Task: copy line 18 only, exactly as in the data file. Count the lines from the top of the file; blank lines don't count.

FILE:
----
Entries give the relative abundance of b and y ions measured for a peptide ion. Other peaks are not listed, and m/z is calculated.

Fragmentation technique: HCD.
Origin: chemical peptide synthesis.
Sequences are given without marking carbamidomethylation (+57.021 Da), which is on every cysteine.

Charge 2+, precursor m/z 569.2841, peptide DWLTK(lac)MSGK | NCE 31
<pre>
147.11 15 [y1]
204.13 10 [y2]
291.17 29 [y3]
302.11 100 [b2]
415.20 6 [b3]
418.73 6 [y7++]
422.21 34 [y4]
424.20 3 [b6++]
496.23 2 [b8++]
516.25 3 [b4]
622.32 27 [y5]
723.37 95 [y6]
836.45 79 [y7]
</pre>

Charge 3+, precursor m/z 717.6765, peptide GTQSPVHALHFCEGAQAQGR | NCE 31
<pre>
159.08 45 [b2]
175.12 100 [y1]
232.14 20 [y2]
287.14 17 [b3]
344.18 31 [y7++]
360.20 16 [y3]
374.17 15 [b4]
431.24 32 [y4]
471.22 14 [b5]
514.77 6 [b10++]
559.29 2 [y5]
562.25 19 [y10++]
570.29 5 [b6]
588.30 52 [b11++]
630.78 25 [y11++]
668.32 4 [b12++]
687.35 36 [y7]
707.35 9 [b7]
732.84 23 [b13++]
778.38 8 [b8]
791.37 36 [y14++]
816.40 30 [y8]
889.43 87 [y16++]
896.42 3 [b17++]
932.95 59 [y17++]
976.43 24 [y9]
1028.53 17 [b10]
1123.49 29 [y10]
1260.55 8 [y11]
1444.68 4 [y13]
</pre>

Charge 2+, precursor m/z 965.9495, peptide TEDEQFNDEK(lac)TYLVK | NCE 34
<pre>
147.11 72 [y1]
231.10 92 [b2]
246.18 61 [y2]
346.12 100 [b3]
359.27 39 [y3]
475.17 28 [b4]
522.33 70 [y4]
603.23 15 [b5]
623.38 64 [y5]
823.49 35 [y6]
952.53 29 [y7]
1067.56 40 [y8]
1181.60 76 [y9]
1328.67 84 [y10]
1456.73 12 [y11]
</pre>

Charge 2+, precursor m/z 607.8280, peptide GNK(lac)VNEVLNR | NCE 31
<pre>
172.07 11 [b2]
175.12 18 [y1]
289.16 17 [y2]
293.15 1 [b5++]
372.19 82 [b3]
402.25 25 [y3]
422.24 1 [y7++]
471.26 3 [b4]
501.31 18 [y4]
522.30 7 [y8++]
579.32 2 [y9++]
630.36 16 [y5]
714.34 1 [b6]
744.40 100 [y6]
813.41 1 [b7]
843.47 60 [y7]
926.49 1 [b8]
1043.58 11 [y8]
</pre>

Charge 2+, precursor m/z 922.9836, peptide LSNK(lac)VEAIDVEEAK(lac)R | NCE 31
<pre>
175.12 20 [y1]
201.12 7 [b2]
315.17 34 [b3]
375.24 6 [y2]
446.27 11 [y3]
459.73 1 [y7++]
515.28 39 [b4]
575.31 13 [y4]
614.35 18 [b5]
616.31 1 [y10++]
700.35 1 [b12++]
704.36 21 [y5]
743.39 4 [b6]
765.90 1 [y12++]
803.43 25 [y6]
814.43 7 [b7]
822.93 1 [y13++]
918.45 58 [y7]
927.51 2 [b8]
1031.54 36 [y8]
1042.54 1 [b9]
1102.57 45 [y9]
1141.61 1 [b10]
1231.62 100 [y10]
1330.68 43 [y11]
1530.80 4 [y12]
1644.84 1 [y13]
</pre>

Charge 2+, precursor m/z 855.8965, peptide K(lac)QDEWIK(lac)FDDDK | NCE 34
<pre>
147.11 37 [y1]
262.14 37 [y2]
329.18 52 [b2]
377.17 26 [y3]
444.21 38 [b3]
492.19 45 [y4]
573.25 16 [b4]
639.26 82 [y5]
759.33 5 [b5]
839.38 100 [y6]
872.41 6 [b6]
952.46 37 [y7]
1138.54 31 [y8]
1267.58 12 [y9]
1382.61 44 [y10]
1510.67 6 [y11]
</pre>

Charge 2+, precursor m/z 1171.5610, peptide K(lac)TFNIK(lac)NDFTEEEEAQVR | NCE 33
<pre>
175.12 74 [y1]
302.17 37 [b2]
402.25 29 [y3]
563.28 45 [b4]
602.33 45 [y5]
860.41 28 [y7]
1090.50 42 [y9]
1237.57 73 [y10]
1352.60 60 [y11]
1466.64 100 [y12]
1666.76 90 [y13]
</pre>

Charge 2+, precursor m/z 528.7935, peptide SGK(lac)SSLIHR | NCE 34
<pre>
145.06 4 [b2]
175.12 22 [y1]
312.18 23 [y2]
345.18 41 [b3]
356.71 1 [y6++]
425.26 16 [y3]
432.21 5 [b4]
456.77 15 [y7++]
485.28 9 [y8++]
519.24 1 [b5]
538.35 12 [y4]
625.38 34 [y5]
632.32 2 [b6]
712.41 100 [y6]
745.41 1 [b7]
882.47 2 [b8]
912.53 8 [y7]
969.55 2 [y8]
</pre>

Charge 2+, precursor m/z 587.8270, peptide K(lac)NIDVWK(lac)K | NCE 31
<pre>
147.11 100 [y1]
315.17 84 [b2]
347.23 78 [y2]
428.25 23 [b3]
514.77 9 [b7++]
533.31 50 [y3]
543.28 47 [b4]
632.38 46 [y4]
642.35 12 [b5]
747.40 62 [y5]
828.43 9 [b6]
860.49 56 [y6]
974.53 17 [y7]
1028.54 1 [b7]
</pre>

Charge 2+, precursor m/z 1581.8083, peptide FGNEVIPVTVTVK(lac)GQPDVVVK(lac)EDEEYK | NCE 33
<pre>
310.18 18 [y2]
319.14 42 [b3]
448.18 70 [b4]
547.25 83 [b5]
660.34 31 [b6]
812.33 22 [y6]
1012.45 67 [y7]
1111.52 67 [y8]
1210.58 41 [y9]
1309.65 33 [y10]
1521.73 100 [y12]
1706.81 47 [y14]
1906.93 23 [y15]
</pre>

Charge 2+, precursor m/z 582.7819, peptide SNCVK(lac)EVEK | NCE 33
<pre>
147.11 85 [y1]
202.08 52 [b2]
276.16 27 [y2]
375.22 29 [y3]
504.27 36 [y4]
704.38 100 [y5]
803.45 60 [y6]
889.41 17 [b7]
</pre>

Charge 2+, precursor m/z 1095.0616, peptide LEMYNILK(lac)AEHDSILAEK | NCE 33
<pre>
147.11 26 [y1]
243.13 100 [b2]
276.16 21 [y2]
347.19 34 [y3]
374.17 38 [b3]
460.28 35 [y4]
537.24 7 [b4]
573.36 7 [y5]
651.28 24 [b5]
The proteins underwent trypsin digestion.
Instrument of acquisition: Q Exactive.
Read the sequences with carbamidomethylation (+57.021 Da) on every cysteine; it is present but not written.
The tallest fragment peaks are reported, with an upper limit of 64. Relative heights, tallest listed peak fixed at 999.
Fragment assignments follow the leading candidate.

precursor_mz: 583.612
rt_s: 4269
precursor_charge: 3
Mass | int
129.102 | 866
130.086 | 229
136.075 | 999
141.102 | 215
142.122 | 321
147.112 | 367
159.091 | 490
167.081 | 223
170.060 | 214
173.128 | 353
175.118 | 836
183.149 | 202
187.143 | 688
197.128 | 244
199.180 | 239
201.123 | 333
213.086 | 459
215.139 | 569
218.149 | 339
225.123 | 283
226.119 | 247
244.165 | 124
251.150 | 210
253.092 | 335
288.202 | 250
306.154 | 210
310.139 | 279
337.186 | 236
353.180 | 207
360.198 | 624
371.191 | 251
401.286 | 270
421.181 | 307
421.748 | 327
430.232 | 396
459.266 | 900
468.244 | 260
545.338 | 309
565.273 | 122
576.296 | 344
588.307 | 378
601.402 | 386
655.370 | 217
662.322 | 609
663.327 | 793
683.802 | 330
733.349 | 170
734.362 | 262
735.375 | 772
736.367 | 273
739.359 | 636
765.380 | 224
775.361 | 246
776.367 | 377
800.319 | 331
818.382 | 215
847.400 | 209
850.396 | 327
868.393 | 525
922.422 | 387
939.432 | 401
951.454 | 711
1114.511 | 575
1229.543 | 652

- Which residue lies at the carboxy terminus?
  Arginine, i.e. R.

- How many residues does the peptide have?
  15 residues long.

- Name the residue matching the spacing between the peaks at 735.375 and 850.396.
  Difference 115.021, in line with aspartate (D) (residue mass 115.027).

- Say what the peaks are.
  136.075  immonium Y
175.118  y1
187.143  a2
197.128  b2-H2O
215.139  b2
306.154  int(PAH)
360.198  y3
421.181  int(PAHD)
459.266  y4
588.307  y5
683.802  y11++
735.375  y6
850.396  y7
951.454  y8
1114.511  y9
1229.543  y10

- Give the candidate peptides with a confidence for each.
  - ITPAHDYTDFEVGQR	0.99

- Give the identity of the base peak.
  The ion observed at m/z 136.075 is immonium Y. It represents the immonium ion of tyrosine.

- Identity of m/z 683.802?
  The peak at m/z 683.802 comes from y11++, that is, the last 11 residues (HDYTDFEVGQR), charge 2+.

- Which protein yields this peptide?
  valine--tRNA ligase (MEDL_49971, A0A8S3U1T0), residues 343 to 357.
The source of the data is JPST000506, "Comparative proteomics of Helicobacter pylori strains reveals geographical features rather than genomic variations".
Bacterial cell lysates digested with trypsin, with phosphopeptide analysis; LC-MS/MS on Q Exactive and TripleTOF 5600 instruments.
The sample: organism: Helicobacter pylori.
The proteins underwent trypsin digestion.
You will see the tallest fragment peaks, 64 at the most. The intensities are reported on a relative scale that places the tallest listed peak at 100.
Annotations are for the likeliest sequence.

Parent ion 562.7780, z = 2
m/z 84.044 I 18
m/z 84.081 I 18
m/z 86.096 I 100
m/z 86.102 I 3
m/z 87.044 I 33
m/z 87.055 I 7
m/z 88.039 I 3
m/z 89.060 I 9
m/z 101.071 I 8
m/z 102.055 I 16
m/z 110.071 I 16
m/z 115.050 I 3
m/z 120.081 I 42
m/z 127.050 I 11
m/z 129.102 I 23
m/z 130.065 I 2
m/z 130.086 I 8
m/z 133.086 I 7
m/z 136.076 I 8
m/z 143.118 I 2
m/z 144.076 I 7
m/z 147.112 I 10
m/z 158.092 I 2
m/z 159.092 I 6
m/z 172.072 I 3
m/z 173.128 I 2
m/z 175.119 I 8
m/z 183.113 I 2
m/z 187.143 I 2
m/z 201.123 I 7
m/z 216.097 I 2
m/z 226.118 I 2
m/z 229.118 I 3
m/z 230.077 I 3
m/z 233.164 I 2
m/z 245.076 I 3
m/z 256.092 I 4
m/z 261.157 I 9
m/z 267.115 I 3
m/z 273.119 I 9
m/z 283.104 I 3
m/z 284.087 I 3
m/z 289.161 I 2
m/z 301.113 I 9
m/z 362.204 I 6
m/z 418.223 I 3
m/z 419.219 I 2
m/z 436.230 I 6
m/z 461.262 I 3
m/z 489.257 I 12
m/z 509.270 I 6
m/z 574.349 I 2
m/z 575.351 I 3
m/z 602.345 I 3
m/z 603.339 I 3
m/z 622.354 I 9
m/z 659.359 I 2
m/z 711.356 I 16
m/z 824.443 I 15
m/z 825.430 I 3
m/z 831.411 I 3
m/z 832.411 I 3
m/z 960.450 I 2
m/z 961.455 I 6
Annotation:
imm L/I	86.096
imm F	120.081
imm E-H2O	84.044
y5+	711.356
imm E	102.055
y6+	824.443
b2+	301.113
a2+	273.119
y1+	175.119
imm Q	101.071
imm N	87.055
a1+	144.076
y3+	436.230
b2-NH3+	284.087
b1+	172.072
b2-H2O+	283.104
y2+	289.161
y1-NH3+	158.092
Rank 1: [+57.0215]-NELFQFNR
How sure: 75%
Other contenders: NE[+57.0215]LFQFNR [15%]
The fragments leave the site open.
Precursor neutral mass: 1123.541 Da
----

723.37 95 [y6]